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Field study evaluation of cepstrum coefficient speech analysis for fatigue in aviation cabin crew.
  • Published Date:
    2013-10-01
  • Language:
    English
Filetype[PDF-1.24 MB]


Details:
  • Publication/ Report Number:
    DOT/FAA/AM-13/19
  • Resource Type:
  • Geographical Coverage:
  • Format:
  • Abstract:
    Impaired neurobehavioral performance induced by fatigue may compromise safety in 24-hr operational

    environmentssuch as aviation. As such, non-invasive, reliable, and valid methods of objectively detecting

    compromised performance capacity in operational settings could be valuable as a means of identifying,

    preventing, and mitigating fatigue-induced safety risks. One approach that has attracted attention in recent

    years is quantitative speech analysis, but the extent of its operational feasibility, validity of the metrics, and

    sensitivity to operationally-relevant factors in aviation remains unknown. To this end, the present report offers

    an initial proof-of-concept evaluation of a speech analysis method based on Cepstrum Coefficient modeling,

    using voice files from a broad sample of 195 cabin crew personnel collected during the 2009-2010 U.S. Civil

    Aerospace Medical Institute-sponsored Flight Attendant Field Study (Roma et al., 2010).

    Using a personal digital assistant device, participants recited five standardized phrases in random order

    before and after each workday and sleep episode throughout their respective 3-4 week study periods.

    Operational acceptability of the procedure was high, as indicated by high protocol compliance and, despite the

    inherent variability of the timing and environments in which the test sessions occurred, the 13,975 files from

    2,795 valid sessions were of sufficient quality for formal analysis. Individualized “baseline” speech models

    were built from the files collected during test sessions coinciding with optimal neurobehavioral performance,

    as determined by 5-min Psychomotor Vigilance Test (PVT) reaction times(RT), then speech deviation scores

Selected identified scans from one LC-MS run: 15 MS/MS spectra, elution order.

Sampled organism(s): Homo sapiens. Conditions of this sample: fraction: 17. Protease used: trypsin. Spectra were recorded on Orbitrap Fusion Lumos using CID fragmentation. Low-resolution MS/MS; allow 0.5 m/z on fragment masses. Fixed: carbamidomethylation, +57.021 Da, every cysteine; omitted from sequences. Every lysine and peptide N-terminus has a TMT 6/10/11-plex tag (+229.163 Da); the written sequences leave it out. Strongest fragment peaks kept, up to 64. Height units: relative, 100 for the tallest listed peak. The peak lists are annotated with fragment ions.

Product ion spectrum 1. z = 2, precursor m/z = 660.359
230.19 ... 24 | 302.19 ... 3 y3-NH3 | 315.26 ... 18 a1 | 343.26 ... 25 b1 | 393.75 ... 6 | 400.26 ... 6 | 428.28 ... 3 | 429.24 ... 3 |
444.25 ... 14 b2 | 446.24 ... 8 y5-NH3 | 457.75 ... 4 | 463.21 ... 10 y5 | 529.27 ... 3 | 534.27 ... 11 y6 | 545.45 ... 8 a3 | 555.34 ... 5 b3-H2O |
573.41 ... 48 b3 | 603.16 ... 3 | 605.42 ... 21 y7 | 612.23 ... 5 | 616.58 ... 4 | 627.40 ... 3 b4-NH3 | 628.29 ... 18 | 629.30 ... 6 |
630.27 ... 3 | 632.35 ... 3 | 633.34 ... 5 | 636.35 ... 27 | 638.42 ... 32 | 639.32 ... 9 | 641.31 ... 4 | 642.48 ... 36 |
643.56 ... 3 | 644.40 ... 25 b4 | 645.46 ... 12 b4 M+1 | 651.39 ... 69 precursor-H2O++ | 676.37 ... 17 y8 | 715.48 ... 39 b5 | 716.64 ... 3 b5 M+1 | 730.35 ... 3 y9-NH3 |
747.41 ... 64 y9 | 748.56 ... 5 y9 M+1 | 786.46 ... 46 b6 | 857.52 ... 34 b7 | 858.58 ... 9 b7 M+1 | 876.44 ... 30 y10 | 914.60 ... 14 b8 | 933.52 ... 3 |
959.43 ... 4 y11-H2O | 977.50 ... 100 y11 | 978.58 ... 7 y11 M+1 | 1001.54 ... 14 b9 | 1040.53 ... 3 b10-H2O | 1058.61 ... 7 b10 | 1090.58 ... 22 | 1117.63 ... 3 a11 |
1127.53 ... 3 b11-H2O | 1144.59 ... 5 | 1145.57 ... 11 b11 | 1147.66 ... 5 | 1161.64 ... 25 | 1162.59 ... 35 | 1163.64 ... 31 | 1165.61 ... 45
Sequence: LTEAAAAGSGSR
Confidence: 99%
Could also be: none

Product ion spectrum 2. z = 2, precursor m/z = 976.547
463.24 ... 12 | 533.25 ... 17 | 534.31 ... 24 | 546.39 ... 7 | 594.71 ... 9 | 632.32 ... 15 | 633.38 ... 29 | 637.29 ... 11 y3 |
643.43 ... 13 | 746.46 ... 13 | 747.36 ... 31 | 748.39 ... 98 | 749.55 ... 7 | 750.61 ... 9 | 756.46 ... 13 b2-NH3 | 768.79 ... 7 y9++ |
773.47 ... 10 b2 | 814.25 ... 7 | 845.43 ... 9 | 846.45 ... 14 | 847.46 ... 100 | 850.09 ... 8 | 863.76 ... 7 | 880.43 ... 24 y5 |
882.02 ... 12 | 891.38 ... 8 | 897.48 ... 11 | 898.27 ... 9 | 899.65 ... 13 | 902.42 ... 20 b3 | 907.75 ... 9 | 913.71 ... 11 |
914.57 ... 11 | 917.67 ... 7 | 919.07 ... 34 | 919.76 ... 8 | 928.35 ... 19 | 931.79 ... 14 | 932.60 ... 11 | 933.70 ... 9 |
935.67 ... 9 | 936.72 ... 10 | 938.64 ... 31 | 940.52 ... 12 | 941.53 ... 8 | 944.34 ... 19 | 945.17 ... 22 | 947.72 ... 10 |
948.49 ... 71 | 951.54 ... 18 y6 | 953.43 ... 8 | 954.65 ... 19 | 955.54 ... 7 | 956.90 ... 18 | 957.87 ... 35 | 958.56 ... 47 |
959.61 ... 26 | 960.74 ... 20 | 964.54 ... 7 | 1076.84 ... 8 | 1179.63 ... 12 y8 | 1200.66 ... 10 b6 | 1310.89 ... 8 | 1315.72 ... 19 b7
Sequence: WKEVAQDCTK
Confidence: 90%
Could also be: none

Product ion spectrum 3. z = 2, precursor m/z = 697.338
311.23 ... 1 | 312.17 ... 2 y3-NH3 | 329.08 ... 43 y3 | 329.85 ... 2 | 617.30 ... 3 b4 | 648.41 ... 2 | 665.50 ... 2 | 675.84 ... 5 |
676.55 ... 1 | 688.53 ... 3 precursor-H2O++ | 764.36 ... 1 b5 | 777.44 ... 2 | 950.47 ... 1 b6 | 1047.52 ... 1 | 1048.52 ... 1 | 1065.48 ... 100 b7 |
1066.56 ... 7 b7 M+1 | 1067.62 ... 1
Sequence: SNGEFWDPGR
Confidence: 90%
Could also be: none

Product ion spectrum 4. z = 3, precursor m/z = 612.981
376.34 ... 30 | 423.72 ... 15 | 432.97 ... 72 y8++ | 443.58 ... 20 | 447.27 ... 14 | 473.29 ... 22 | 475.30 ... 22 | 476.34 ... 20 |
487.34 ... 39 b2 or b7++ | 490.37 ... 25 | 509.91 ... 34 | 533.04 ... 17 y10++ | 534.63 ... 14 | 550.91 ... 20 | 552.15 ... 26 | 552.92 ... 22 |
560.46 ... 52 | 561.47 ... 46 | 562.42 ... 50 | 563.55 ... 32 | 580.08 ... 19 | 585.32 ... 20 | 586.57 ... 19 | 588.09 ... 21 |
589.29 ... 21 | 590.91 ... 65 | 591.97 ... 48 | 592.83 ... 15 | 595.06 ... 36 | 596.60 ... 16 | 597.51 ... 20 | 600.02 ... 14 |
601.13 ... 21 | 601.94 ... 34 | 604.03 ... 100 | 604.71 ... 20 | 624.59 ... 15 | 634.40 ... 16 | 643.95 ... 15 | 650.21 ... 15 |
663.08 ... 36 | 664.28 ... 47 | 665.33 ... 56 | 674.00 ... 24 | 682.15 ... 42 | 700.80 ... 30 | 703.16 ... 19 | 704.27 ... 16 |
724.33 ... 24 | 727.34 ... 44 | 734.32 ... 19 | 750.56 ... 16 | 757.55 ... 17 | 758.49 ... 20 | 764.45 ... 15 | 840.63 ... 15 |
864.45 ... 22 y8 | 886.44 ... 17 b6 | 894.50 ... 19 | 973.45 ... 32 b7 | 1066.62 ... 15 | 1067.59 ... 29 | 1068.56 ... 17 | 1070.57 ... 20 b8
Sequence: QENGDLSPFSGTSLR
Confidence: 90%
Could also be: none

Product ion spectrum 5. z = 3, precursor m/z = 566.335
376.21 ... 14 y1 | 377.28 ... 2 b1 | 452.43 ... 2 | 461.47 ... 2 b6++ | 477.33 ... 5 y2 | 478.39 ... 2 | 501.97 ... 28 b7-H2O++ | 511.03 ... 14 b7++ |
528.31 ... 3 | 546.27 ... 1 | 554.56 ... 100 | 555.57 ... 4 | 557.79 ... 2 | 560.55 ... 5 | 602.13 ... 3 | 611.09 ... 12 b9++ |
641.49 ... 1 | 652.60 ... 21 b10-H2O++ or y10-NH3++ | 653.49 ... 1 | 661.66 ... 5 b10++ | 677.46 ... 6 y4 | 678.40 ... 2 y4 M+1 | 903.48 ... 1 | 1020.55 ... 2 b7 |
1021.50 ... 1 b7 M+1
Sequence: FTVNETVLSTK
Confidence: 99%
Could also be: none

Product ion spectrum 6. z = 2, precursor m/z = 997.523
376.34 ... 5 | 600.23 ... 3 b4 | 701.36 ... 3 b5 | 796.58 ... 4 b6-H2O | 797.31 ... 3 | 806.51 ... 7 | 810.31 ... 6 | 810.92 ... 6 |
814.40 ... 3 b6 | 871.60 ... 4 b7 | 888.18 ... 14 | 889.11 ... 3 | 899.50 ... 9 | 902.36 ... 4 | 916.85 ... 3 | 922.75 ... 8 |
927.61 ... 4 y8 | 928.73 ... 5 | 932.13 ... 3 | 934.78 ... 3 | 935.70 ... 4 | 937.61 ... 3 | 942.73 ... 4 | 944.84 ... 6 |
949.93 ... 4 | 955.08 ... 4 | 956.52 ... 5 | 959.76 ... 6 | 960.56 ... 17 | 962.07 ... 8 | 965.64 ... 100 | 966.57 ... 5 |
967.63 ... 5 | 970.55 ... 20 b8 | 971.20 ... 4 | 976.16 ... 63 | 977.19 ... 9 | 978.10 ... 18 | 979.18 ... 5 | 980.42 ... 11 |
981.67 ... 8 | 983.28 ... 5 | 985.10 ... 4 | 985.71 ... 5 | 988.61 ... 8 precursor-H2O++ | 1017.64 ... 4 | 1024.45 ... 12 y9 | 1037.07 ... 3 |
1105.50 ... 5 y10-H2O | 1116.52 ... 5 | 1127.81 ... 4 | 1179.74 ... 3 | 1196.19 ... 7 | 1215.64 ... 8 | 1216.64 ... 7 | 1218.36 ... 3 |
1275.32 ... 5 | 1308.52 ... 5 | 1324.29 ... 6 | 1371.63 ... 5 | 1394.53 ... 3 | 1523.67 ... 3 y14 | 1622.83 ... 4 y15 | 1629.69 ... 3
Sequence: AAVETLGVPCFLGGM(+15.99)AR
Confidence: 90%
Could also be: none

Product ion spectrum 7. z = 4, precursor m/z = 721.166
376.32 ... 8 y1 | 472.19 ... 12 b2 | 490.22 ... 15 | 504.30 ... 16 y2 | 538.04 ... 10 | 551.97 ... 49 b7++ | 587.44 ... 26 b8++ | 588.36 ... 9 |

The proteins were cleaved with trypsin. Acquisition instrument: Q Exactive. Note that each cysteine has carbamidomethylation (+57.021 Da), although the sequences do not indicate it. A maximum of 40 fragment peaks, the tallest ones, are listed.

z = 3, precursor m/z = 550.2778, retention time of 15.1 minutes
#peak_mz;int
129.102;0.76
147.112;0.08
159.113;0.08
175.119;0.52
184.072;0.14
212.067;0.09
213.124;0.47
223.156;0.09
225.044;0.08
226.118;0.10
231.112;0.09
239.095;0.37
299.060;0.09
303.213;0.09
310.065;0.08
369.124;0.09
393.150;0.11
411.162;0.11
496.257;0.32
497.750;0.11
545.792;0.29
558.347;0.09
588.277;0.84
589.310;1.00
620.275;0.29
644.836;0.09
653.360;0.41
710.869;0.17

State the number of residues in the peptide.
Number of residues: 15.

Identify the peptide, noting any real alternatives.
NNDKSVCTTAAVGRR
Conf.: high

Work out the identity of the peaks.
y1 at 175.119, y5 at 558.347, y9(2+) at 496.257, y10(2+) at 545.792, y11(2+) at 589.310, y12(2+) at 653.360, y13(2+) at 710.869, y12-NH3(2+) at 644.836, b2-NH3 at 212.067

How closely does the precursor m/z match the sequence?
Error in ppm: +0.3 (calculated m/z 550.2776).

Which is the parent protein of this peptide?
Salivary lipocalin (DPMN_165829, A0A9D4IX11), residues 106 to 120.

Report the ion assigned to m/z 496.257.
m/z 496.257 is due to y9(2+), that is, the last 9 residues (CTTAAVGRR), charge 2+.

relative to individual baseline models were calculated for the test sessions that preceded and concluded each

    “trip” of multiple consecutive work days. Regarding validity, speech scores correlated significantly with PVT

    RTs and Lapses(RTs > 500 msec), with a stronger relationship to Lapses, but high variability at the low range

    of both performance variables suggests the influence of other factors. Regarding sensitivity to operational

    factors, average Pre-Trip vs. Post-Trip speech scores differed significantly, although scores unexpectedly

    decreased from Pre to Post, an artifact attributable to the composition of the baseline session pool.

    Nonetheless, the pattern of speech data echoed performance data from our previous report in which scores

    were most affected in crew of Regional carriers, with Junior seniority, and in Domestic operations.

    These initial results reveal promising validity and sensitivity of Cepstrum Coefficient modeling for speech

    signal analysis of fatigue in dynamic operational environments. Remaining questions underscore the need to

    further explore the dataset to determine the precise relationship between speech production and

    neurobehavioral performance capacity, the parameters for constructing individualized models, and

    standardized quantitative speech-based definitions of fatigue.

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